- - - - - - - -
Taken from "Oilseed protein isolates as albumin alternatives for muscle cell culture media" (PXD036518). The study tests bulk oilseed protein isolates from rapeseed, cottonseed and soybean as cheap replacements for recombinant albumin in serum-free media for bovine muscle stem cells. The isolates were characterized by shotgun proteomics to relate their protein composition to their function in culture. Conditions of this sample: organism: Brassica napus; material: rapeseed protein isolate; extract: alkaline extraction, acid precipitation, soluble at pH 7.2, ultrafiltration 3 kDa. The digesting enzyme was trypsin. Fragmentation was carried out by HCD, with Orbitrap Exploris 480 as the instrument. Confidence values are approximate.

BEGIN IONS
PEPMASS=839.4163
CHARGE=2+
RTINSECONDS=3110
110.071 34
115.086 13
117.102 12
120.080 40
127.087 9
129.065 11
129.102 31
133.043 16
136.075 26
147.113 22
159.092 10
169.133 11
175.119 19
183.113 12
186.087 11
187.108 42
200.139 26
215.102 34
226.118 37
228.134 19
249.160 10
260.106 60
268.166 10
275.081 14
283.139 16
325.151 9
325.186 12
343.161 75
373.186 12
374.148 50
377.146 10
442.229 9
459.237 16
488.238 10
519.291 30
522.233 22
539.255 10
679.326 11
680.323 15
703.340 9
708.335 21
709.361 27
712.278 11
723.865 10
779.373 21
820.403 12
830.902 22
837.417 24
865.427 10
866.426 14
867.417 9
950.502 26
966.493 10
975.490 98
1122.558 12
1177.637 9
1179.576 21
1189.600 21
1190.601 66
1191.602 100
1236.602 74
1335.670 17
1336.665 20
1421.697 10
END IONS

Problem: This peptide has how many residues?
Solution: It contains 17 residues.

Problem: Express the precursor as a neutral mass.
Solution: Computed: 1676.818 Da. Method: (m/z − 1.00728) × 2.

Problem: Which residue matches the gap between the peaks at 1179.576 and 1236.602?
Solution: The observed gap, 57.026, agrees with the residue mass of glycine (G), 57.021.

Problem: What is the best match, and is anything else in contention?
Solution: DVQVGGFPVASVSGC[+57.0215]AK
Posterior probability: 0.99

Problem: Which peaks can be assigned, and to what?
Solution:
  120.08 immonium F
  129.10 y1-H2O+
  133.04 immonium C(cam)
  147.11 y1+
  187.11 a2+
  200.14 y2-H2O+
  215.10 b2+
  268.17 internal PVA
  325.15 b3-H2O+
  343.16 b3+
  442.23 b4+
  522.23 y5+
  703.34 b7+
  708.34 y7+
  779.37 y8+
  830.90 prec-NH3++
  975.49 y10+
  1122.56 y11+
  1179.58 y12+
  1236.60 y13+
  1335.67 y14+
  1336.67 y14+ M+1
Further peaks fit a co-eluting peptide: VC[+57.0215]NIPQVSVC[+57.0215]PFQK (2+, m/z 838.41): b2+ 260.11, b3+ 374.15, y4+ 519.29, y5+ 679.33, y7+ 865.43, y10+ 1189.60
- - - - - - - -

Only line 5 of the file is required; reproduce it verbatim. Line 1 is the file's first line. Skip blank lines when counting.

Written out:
RTINSECONDS=3110